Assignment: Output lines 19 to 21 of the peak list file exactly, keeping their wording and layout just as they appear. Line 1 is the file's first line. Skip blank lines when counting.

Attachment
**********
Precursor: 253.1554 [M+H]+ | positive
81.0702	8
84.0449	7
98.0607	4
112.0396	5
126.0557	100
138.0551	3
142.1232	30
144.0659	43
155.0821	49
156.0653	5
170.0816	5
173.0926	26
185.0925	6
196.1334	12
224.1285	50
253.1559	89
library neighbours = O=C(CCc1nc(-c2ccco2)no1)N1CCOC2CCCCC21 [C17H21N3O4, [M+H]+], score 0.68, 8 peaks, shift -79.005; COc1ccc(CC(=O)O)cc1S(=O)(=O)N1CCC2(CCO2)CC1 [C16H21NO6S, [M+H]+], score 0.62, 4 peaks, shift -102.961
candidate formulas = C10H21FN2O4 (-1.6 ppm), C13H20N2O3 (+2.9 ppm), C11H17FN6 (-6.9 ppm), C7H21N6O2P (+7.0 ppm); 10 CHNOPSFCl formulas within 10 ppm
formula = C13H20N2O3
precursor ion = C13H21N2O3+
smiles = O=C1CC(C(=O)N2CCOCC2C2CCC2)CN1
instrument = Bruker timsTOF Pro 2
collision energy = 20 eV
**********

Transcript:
candidate formulas = C10H21FN2O4 (-1.6 ppm), C13H20N2O3 (+2.9 ppm), C11H17FN6 (-6.9 ppm), C7H21N6O2P (+7.0 ppm); 10 CHNOPSFCl formulas within 10 ppm
formula = C13H20N2O3
precursor ion = C13H21N2O3+